int and see which of the primary template yield a matching signature:
template<class X> void foo(X a)
template <> void foo<int>(int)
template<class X> void foo(X *a)
template<> void foo<int>(int *)
So, it can only be a specialization of the second function. Since the function doesn't specialize the first overload, it is necessary to declare the second primary template before you define a specialization because the specialization can't specialize the first primary template.
If the template argument is not explicitly specified in the specialization, the relevant primary template is found using the normal argument deduction rules according to 22.214.171.124 [temp.deduct.decl] paragraph 1:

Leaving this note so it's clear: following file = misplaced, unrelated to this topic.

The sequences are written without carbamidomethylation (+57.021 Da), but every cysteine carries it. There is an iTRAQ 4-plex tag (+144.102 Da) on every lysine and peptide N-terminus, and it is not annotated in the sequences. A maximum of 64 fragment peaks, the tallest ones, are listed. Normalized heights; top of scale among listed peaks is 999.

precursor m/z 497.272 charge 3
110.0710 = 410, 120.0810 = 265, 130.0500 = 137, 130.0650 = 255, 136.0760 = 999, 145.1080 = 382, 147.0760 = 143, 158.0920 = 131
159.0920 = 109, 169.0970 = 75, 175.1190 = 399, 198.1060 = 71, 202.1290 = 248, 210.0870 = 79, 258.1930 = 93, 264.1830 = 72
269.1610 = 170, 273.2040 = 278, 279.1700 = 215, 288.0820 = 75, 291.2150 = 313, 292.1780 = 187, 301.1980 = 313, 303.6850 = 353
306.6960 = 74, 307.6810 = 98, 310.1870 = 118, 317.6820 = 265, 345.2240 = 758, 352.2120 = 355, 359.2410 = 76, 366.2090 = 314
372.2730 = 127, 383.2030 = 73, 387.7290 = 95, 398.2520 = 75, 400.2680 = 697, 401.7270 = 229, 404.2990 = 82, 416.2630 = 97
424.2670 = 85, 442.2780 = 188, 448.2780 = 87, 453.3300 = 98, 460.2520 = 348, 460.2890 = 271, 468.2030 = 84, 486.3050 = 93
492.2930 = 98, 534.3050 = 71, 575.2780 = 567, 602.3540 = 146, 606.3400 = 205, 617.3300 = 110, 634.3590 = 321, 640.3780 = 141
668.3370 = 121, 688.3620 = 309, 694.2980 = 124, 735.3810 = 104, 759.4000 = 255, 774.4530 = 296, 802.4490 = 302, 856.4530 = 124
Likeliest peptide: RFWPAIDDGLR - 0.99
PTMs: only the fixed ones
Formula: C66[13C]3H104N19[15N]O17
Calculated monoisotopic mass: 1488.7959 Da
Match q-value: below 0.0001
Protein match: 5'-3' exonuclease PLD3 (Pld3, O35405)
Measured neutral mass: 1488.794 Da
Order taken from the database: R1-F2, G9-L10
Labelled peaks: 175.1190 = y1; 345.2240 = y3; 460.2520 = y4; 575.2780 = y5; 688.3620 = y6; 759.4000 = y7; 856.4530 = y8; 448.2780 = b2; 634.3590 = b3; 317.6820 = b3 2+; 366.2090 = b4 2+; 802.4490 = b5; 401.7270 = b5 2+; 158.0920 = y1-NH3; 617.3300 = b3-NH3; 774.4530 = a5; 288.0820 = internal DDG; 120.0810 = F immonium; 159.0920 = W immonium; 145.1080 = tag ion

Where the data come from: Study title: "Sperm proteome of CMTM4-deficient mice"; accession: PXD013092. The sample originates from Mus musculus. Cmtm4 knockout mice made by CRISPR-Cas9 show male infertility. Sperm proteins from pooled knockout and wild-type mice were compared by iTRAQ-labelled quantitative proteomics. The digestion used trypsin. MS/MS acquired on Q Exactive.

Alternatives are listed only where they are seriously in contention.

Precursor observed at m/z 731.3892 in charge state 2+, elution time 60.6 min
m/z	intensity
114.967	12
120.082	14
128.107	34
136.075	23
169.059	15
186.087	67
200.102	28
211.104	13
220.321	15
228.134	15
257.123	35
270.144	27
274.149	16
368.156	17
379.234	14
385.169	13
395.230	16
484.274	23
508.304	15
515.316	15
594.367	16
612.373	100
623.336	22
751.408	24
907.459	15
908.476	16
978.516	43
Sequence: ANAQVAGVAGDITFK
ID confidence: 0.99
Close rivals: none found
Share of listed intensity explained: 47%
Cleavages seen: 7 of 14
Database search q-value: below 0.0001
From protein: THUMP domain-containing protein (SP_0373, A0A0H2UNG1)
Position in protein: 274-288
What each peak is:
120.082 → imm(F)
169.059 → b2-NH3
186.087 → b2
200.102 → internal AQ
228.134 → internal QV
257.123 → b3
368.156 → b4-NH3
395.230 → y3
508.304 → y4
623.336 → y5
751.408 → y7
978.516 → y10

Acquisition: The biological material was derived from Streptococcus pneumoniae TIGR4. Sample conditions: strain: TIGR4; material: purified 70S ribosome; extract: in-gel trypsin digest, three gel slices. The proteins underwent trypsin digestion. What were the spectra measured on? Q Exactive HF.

In a declaration whose declarator-id refers to a specialization of a function template, template argument deduction is performed to identify the specialization to which the declaration refers. Specifically, this is done for explicit instantiations (14.7.2),
explicit specializations (14.7.3), and certain friend declarations (14.5.4).
This argument deduction takes the partial ordering of the primary templates into account, i.e., it finds the second primary template. I didn't fall into the trap of reading the paragraph leading up to the limerick but the warning is real: I think you get into trouble if you change the order of the second primary template and the specialization! Beware the mentioned self-immolation warned about.